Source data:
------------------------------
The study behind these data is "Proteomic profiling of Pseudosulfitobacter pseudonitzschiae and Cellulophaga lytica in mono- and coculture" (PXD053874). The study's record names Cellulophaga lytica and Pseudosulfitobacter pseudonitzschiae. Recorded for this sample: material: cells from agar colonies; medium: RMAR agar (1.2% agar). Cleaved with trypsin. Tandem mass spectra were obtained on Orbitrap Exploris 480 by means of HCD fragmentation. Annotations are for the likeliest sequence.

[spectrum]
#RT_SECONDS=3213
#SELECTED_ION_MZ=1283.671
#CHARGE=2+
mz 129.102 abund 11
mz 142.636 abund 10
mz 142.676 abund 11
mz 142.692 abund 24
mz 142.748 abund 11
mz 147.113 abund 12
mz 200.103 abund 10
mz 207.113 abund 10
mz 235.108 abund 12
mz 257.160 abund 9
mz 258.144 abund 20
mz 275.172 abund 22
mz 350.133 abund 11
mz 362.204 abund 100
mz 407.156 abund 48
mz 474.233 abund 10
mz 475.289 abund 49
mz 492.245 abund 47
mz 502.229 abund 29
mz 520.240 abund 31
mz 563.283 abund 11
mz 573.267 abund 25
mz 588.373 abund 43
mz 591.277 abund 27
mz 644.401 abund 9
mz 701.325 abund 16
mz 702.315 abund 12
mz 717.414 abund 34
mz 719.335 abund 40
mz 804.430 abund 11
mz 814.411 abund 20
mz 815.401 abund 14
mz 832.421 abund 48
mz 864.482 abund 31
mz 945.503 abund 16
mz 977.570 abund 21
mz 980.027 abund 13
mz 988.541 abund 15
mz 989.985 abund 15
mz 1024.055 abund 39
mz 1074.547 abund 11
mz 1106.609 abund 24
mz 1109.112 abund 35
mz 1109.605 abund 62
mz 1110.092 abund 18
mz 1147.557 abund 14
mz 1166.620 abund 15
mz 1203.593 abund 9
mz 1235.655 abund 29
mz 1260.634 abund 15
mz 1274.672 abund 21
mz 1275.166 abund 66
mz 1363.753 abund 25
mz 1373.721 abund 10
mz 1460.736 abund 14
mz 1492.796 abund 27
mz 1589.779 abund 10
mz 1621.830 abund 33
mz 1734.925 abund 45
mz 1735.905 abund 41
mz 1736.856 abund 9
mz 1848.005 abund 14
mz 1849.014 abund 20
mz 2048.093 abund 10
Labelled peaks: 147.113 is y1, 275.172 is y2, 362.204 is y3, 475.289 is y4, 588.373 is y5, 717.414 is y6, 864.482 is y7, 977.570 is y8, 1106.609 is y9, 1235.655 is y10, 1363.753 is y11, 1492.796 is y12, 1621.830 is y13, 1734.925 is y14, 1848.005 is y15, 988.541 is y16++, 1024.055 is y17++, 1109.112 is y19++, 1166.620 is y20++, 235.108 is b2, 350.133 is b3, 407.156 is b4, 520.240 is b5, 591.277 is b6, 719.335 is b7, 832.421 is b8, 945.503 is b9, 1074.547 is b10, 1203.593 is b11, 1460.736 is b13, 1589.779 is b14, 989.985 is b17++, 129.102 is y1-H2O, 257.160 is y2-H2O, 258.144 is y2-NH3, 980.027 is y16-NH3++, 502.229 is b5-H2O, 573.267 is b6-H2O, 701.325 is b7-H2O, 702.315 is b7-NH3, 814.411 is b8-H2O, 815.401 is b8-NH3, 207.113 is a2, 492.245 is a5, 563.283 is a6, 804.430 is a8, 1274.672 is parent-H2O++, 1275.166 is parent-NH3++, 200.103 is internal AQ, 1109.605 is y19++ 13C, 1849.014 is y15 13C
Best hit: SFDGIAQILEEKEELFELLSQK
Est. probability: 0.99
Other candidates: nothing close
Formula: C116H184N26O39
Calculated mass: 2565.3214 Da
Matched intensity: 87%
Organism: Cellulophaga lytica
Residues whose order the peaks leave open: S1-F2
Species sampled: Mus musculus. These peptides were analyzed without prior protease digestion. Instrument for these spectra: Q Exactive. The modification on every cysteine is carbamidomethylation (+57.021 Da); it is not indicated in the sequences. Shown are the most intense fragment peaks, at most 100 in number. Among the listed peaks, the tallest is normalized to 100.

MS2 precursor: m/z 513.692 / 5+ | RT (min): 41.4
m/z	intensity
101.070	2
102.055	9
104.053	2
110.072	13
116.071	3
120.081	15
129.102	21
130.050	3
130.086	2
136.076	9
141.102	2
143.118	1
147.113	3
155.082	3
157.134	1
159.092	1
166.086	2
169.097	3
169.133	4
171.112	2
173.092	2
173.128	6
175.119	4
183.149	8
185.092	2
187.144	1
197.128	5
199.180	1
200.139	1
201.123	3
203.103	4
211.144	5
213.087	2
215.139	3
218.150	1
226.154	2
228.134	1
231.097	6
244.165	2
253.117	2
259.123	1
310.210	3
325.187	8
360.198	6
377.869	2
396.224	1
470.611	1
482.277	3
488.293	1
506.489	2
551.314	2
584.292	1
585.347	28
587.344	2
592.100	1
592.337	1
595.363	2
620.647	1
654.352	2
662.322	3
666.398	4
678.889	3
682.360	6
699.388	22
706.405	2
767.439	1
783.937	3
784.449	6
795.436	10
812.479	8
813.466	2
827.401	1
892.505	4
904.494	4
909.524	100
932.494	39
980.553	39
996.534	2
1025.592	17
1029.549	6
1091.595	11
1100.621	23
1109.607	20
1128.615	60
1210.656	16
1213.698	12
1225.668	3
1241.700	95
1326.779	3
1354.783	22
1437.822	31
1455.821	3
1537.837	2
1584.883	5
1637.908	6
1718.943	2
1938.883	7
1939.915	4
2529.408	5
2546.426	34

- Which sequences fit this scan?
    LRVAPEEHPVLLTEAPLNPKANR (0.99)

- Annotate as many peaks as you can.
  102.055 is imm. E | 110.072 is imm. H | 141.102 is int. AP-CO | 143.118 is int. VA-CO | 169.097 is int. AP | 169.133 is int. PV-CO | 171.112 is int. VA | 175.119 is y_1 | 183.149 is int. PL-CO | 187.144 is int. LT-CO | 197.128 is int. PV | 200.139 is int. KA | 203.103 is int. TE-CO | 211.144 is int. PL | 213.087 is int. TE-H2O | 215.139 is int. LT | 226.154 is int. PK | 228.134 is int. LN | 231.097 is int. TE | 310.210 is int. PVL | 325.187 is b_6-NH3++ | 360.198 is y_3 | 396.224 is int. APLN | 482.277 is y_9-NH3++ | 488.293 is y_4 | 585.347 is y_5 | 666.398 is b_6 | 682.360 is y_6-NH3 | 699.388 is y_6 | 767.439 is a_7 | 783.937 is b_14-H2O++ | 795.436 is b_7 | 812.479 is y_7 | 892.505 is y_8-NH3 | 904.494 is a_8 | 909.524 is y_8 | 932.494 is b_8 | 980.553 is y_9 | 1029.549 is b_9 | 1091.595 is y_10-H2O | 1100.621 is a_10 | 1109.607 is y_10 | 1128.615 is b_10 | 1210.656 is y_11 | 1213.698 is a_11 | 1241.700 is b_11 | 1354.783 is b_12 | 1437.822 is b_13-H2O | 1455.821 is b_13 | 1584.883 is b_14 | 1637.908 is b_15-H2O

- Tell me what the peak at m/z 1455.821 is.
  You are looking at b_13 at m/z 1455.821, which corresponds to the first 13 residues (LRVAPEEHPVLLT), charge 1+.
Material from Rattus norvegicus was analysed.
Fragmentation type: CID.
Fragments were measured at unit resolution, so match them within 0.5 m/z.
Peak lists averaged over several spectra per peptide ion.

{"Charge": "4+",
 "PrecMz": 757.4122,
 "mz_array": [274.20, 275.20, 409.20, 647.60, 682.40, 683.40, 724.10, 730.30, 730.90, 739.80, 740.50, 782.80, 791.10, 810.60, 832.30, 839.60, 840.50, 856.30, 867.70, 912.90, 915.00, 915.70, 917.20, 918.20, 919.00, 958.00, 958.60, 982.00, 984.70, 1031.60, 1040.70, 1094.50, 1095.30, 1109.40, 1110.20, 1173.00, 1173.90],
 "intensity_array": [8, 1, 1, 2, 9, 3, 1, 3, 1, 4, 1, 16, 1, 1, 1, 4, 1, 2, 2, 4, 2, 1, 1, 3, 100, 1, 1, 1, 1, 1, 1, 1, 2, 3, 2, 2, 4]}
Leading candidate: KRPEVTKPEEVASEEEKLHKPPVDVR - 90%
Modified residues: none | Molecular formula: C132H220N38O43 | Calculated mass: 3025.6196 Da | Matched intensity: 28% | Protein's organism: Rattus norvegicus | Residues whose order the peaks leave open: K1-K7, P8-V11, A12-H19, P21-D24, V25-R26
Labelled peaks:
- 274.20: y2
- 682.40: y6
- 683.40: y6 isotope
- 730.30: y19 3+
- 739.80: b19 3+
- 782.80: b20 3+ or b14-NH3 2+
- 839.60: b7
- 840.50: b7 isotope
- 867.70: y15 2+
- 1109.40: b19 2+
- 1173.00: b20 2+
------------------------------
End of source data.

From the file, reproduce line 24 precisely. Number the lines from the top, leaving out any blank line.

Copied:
mz 502.229 abund 29